At T&D Manufacturing, the procedure to obtain needed tooling is to
have the tools designed in house by company tool engineers. When the design is approved,
part prints and specifications are mailed to at least three approved outside vendors. The
outside shop supplying the best price and delivery date is usually awarded a contract to
produce the tool.
T&D also has an internal tool and die department. In the past this
department has been used primarily to resharpen and repair the tools that are purchased
outside. However, now the head of the department has requested management to allow them to
offer a price to produce the tooling internally. This request is approved. Next the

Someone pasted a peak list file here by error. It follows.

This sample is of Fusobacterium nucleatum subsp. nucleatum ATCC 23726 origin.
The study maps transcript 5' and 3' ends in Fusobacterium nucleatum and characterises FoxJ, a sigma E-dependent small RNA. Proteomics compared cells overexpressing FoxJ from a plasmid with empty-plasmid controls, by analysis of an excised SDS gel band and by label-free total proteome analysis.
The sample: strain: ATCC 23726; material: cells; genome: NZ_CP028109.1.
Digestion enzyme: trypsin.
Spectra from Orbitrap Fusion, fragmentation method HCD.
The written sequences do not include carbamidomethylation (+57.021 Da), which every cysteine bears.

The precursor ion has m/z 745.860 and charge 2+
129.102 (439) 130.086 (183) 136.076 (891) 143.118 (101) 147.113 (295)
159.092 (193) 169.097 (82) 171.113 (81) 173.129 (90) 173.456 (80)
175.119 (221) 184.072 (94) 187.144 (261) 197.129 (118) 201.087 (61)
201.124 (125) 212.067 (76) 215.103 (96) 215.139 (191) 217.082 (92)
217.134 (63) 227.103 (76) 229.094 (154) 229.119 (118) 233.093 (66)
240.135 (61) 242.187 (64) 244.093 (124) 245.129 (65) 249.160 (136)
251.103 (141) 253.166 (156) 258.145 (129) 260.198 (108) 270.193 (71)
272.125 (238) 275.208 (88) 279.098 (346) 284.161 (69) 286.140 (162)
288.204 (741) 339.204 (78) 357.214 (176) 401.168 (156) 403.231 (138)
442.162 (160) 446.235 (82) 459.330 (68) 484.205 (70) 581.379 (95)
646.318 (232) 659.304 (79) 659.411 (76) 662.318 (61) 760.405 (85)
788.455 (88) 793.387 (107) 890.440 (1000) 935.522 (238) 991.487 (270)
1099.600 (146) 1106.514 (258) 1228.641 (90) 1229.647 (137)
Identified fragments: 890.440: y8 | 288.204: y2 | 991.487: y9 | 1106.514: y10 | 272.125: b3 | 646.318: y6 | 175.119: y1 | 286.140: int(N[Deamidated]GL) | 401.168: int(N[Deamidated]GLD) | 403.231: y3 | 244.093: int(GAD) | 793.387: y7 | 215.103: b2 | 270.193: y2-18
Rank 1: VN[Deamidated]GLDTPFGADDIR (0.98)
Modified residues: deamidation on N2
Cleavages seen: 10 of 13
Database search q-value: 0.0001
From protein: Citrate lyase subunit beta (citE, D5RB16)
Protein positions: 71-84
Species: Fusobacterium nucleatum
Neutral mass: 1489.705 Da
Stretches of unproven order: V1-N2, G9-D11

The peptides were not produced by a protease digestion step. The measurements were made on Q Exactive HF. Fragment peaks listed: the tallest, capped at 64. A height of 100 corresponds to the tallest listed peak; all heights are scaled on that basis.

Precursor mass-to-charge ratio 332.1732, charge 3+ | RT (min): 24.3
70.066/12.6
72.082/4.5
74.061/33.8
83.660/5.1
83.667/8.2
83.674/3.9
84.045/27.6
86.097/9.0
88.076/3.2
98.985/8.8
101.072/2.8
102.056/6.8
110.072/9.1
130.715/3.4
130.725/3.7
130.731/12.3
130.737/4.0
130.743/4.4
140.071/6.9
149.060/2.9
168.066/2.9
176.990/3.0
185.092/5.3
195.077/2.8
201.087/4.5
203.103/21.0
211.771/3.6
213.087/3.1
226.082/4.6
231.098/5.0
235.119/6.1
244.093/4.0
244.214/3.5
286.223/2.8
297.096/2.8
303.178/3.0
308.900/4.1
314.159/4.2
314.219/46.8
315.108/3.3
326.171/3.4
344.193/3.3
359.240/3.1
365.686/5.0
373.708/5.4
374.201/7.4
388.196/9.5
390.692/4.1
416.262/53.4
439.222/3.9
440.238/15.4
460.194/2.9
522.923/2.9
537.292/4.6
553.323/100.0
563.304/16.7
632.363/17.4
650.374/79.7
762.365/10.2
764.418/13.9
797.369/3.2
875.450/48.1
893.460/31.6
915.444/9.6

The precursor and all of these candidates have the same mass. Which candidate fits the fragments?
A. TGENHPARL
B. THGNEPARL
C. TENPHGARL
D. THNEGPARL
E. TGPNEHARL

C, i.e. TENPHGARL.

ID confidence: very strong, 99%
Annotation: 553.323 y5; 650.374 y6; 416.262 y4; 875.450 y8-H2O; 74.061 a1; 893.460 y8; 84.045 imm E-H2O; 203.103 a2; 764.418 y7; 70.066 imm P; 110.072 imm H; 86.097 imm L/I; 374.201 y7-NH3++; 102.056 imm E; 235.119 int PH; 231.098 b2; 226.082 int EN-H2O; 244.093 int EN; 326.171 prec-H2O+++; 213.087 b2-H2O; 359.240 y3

department head places a call to the Purchasing Department and asks for the prices
obtained from the outside vendors before he submits his quote.
Is there anything wrong with the department head making this request?
How should Purchasing respond?
Outside vendors discover that T&D's Purchasing Department has
shared their quotes with T&D's tool and die department head. They complain that
T&D has acted in bad faith with outside vendors. Outside vendors are, in effect,
providing free advice to T&D -- and they will very likely lose out in the bidding.
"At the very least," one of the vendors objects, "you should tell us what
your procedure is. Then see how many of us will be interested in providing quotes at all.
Why should we invest our time and energy in this only to have you pave the way for your
own department to do the business we are seeking? We don't object to your department
entering the competition, but only on a level playing field. You have to play fair with us
-- otherwise we don't play."